Seattle reached 101 degrees Fahrenheit (42.2 degrees Celsius) by mid-afternoon on Saturday, making it the hottest June day ever recorded in the city. It was only the fourth time in recorded history that Seattle has topped 100 degrees, according to the NWS.

Authorities Tell Residents to Stay Cool

Residents in the temperate Pacific Northwest are not generally equipped to deal with the heat, and many homes do not have air conditioning. There were reports of stores across the region running out of fans and air conditioners.

In Seattle, officials told the city's 725,000 residents to hydrate, keep blinds closed, use fans and to go to a city "cooling center" if needed.

Officials in Multnomah County, Oregon, which encompasses Portland, warned that there could be public transportation delays, strains on emergency medical services and power outages as a result of the extreme heat.

County officials also said they would be providing cooling centers for people to escape the heat.

In a short video posted online, the county's health officer, Jennifer Vines, urged residents to go to a cooling center if they do not have air conditioning, warning that the area is in for "life-threatening" heat.

Agriculture and wildlife conservation across the Pacific Northwest has also been impacted.

Berry farmers scrambled to pick crops before they rotted on the vine. Fisheries managers working to keep endangered sockeye salmon safe from warming river water,

State, tribal and federal officials began releasing the water from Idaho's Dworshak Reservoir earlier this week into the lower Snake River in a bid to lower the water temperature.

Officials fear a repeat of 2015, when water temperatures in Columbia and Snake river reservoirs reached lethal levels for the salmon.

How Long Will It Last?

The unusually hot weather is expected to extend into next week for much of the region, as a "heat dome" persists caused by an area of stalled high pressure.

The NWS was also expected to issue new red flag warnings in California and elsewhere, advising that the hot, dry and breezy conditions raise the risk of wildfires.

Reposted with permission from Deutsche Welle.

A toxic algal bloom in Lake Erie, resulting from runoff. David J. Ruck

With #PlasticFreeJuly upon us, there has been a necessary, global focus on curbing plastic pollution and other trash that comes from land and often ends up in the sea. Now, in partnership with Plastic Oceans International, EcoWatch is highlighting the dangers of another land-based source of ecological harm: runoff.

Read More Show Less
A lone blue rockfish swims past the graceful sweep of the blades of a bull kelp plant. The large air-filled sphere at right called a pneumatocyst buoys up the entire plant. Fish abundance and diversity have declined noticeably in areas where kelp once thrived. Photo courtesy of Brandon Cole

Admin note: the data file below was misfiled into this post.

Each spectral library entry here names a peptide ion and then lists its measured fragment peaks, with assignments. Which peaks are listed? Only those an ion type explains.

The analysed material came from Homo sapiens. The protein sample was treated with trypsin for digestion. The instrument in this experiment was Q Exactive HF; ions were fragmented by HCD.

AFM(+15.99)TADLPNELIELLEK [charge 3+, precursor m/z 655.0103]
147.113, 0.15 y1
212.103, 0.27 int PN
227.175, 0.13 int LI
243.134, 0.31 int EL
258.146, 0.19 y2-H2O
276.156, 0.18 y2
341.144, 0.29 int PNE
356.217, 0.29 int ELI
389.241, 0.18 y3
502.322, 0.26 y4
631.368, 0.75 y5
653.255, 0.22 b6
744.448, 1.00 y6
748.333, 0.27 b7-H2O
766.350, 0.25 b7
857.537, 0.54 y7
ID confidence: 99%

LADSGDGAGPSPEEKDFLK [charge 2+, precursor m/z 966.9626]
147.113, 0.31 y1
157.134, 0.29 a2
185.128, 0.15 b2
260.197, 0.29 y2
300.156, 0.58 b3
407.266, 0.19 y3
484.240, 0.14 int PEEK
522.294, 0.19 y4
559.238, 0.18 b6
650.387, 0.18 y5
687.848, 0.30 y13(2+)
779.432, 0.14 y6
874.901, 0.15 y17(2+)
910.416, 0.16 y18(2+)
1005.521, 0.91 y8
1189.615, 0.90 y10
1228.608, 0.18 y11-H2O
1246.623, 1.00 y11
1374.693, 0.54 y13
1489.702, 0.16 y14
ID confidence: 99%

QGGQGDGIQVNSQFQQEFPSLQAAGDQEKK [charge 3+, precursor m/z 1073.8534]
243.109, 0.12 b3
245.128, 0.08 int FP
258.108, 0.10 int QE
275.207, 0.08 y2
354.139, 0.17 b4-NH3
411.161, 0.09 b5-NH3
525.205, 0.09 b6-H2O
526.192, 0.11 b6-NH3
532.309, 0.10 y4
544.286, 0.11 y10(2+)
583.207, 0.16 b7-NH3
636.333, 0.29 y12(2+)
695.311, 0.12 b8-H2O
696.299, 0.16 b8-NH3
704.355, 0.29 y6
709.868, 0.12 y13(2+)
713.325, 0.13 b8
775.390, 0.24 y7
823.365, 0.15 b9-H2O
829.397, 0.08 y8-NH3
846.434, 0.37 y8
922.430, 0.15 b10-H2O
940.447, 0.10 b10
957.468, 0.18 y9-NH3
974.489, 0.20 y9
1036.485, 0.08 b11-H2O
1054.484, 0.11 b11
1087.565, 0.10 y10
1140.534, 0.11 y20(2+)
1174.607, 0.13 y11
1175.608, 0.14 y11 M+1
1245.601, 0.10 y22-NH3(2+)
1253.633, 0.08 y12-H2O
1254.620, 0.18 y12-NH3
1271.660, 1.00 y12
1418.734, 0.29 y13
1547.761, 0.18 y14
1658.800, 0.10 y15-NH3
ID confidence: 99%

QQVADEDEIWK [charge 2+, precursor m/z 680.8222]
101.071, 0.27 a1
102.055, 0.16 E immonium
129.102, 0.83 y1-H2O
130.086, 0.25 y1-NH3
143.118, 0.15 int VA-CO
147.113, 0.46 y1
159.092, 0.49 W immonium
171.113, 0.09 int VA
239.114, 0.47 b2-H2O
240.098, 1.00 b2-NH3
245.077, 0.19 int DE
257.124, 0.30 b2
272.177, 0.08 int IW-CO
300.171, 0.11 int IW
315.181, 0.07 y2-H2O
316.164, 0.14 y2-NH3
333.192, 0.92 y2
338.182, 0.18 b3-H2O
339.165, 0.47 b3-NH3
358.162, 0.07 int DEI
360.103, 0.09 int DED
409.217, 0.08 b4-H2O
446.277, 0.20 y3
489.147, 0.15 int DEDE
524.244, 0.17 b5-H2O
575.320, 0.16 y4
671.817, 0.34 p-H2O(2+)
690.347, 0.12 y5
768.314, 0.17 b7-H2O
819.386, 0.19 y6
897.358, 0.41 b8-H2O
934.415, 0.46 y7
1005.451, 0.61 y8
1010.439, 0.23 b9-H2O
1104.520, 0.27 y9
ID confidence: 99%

By YCC Team

Until recently, giant seaweed called bull kelp formed lush underwater forests in northern California's coastal waters. These kelp forests have long provided critical habitat for many species like salmon, crabs, and jellyfish.

Read More Show Less
Dry conditions across the West follow a hot, dry year of record-setting wildfires in 2020. Communities were left with scenes like this, from California's Creek Fire. Amir AghaKouchak / University of California Irvine

By Mojtaba Sadegh, Amir AghaKouchak and John Abatzoglou

Just about every indicator of drought is flashing red across the western U.S. after a dry winter and warm early spring. The snowpack is at less than half of normal in much of the region. Reservoirs are being drawn down, river levels are dropping and soils are drying out.

Read More Show Less
Trending
The John C. Boyle Dam is one of four dams on the Klamath River to be removed. Bobjgalindo / CC BY-SA 3.0

In a historic move to resurrect the largest dam removal project in the U.S., Oregon, California, the Yurok Tribe and the Karuk Tribe signed an agreement on Tuesday to push forward on dam removal.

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Residents evacuate from the Blue Ridge Fire in Chino, California on Oct. 27, 2020. ROBYN BECK / AFP via Getty Images

At the opening of the 2020 wildfire season, 3% of California was in extreme or exceptional drought and more than 4% burned. This year, more than 73% of the state faces similar drought conditions.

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Trending
A trickle of water flows into Lake Mendocino as the overall water level dropped to 29% capacity on June 2, 2021, near Ukiah, California. George Rose / Getty Images